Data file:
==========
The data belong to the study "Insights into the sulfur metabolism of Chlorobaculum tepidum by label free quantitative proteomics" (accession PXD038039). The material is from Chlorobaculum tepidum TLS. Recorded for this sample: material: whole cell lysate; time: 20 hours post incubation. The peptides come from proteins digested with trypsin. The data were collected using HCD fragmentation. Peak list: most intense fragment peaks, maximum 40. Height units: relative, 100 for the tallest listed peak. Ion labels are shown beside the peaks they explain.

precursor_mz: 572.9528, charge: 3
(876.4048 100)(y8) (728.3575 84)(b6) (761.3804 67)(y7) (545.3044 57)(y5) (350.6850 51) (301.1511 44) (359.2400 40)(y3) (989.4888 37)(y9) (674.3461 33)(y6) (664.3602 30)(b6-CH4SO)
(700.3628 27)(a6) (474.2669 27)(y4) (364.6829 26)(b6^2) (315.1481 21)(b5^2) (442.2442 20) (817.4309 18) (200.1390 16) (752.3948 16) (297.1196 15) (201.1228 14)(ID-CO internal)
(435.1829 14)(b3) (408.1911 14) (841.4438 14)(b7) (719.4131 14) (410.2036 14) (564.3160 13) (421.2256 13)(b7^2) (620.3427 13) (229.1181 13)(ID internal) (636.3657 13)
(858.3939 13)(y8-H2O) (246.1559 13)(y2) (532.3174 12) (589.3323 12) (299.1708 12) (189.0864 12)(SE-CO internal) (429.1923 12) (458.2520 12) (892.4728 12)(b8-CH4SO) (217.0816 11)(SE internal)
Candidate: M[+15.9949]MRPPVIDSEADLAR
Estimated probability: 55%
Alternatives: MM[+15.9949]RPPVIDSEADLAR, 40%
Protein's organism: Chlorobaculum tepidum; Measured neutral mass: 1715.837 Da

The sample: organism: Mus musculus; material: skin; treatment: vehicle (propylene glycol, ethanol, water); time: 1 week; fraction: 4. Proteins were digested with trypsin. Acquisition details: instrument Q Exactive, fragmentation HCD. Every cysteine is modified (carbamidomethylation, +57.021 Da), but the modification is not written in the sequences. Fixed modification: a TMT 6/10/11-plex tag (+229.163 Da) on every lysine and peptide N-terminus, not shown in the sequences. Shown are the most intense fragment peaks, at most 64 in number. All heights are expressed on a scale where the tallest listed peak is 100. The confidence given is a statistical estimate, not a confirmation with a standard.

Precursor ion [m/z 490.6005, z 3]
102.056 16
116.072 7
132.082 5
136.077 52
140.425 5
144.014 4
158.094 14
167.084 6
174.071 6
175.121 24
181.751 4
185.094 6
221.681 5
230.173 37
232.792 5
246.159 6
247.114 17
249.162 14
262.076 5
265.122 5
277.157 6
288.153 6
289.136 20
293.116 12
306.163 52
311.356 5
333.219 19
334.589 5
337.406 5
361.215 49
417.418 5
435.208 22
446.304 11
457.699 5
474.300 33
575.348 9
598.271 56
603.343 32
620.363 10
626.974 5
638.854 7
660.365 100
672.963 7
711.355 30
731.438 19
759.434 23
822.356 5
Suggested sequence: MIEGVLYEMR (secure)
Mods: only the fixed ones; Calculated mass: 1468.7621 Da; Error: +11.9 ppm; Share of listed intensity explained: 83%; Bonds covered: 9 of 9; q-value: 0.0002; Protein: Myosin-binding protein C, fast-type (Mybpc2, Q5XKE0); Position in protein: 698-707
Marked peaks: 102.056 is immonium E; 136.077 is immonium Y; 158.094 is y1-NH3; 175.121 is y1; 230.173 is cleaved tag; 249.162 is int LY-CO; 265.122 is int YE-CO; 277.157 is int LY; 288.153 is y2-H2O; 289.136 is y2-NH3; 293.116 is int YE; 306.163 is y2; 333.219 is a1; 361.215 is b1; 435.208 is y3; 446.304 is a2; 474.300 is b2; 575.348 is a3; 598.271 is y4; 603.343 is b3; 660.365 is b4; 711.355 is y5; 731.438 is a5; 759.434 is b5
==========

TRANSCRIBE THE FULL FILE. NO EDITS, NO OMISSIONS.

The data belong to the study "Insights into the sulfur metabolism of Chlorobaculum tepidum by label free quantitative proteomics" (accession PXD038039). The material is from Chlorobaculum tepidum TLS. Recorded for this sample: material: whole cell lysate; time: 20 hours post incubation. The peptides come from proteins digested with trypsin. The data were collected using HCD fragmentation. Peak list: most intense fragment peaks, maximum 40. Height units: relative, 100 for the tallest listed peak. Ion labels are shown beside the peaks they explain.

precursor_mz: 572.9528, charge: 3
(876.4048 100)(y8) (728.3575 84)(b6) (761.3804 67)(y7) (545.3044 57)(y5) (350.6850 51) (301.1511 44) (359.2400 40)(y3) (989.4888 37)(y9) (674.3461 33)(y6) (664.3602 30)(b6-CH4SO)
(700.3628 27)(a6) (474.2669 27)(y4) (364.6829 26)(b6^2) (315.1481 21)(b5^2) (442.2442 20) (817.4309 18) (200.1390 16) (752.3948 16) (297.1196 15) (201.1228 14)(ID-CO internal)
(435.1829 14)(b3) (408.1911 14) (841.4438 14)(b7) (719.4131 14) (410.2036 14) (564.3160 13) (421.2256 13)(b7^2) (620.3427 13) (229.1181 13)(ID internal) (636.3657 13)
(858.3939 13)(y8-H2O) (246.1559 13)(y2) (532.3174 12) (589.3323 12) (299.1708 12) (189.0864 12)(SE-CO internal) (429.1923 12) (458.2520 12) (892.4728 12)(b8-CH4SO) (217.0816 11)(SE internal)
Candidate: M[+15.9949]MRPPVIDSEADLAR
Estimated probability: 55%
Alternatives: MM[+15.9949]RPPVIDSEADLAR, 40%
Protein's organism: Chlorobaculum tepidum; Measured neutral mass: 1715.837 Da

The sample: organism: Mus musculus; material: skin; treatment: vehicle (propylene glycol, ethanol, water); time: 1 week; fraction: 4. Proteins were digested with trypsin. Acquisition details: instrument Q Exactive, fragmentation HCD. Every cysteine is modified (carbamidomethylation, +57.021 Da), but the modification is not written in the sequences. Fixed modification: a TMT 6/10/11-plex tag (+229.163 Da) on every lysine and peptide N-terminus, not shown in the sequences. Shown are the most intense fragment peaks, at most 64 in number. All heights are expressed on a scale where the tallest listed peak is 100. The confidence given is a statistical estimate, not a confirmation with a standard.

Precursor ion [m/z 490.6005, z 3]
102.056 16
116.072 7
132.082 5
136.077 52
140.425 5
144.014 4
158.094 14
167.084 6
174.071 6
175.121 24
181.751 4
185.094 6
221.681 5
230.173 37
232.792 5
246.159 6
247.114 17
249.162 14
262.076 5
265.122 5
277.157 6
288.153 6
289.136 20
293.116 12
306.163 52
311.356 5
333.219 19
334.589 5
337.406 5
361.215 49
417.418 5
435.208 22
446.304 11
457.699 5
474.300 33
575.348 9
598.271 56
603.343 32
620.363 10
626.974 5
638.854 7
660.365 100
672.963 7
711.355 30
731.438 19
759.434 23
822.356 5
Suggested sequence: MIEGVLYEMR (secure)
Mods: only the fixed ones; Calculated mass: 1468.7621 Da; Error: +11.9 ppm; Share of listed intensity explained: 83%; Bonds covered: 9 of 9; q-value: 0.0002; Protein: Myosin-binding protein C, fast-type (Mybpc2, Q5XKE0); Position in protein: 698-707
Marked peaks: 102.056 is immonium E; 136.077 is immonium Y; 158.094 is y1-NH3; 175.121 is y1; 230.173 is cleaved tag; 249.162 is int LY-CO; 265.122 is int YE-CO; 277.157 is int LY; 288.153 is y2-H2O; 289.136 is y2-NH3; 293.116 is int YE; 306.163 is y2; 333.219 is a1; 361.215 is b1; 435.208 is y3; 446.304 is a2; 474.300 is b2; 575.348 is a3; 598.271 is y4; 603.343 is b3; 660.365 is b4; 711.355 is y5; 731.438 is a5; 759.434 is b5